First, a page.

polycystic kidney and hepatic disease 1 (autosomal recessive)
The PKHD1 gene provides instructions for making a protein called fibrocystin (sometimes known as polyductin). This protein is present in fetal and adult kidney cells, and is also present at low levels in the liver and pancreas.
Fibrocystin spans the cell membrane of kidney cells, so that one end of the protein remains inside the cell and the other end projects from the outer surface of the cell. Based on its structure, fibrocystin may act as a receptor, interacting with molecules outside the cell and receiving signals that help the cell respond to its environment. This protein also may be involved in connecting cells together (adhesion), keeping cells apart (repulsion), and promoting the growth and division of cells (proliferation).
Fibrocystin is also found in cell structures called primary cilia. Primary cilia are tiny, fingerlike projections that line the small tubes where urine is formed (renal tubules). Researchers believe that primary cilia play an important role in maintaining the size and structure of these tubules; however, the function of fibrocystin in primary cilia remains unclear.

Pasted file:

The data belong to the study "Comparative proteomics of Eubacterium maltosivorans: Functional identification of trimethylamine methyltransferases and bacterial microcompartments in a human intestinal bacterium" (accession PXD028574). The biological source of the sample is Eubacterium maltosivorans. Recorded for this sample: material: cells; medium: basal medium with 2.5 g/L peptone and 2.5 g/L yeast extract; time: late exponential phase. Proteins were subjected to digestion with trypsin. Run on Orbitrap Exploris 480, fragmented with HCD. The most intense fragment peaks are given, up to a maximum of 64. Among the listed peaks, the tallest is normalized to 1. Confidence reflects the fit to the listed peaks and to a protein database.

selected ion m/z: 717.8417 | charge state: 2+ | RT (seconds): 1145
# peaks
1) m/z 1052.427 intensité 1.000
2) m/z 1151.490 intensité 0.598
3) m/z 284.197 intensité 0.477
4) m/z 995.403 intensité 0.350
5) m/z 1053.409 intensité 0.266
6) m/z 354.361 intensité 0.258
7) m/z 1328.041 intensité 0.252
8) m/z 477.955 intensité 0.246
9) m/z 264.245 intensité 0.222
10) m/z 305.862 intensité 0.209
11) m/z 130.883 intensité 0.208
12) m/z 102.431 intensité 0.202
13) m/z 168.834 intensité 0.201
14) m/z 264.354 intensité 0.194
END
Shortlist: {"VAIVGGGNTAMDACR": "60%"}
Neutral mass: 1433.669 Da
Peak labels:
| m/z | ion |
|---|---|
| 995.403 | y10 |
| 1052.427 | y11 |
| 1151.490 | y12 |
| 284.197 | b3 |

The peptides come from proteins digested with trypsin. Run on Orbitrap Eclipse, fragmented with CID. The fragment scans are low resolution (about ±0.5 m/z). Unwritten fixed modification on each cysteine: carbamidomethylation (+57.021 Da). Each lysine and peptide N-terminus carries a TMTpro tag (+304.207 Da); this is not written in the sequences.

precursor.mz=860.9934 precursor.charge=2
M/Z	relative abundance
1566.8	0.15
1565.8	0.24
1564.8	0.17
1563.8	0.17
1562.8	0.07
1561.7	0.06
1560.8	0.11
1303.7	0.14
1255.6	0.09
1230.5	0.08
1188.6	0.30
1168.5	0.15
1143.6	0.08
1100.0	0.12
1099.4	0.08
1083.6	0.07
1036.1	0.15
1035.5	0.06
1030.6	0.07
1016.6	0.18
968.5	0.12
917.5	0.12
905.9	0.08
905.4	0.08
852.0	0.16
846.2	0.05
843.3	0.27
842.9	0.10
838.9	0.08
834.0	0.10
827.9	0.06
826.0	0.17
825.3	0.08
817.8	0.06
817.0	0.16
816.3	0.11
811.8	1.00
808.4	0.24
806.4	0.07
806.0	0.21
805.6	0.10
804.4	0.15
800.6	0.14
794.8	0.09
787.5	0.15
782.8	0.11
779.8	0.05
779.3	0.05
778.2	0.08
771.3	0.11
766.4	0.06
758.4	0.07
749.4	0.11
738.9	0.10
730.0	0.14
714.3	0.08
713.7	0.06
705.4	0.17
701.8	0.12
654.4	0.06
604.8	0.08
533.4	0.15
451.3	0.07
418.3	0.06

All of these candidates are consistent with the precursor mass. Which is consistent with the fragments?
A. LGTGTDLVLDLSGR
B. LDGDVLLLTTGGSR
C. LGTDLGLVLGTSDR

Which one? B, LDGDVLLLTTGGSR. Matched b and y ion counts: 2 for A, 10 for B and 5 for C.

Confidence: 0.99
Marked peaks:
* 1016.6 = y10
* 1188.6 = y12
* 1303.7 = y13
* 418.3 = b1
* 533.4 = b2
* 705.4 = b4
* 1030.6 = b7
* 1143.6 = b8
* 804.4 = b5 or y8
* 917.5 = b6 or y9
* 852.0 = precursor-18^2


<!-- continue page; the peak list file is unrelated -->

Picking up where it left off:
More than 270 mutations in the PKHD1 gene have been identified in people with polycystic kidney disease. These mutations cause autosomal recessive polycystic kidney disease (ARPKD), which is a severe type of the disorder that is usually evident at birth or in early infancy. PKHD1 mutations include changes in single DNA building blocks (base pairs) and insertions or deletions of a small number of base pairs in the gene. These mutations disrupt the normal structure and function of the fibrocystin protein, or lead to the production of an abnormally small, nonfunctional version of the protein. Researchers have not determined how these genetic changes lead to the formation of numerous cysts characteristic of polycystic kidney disease.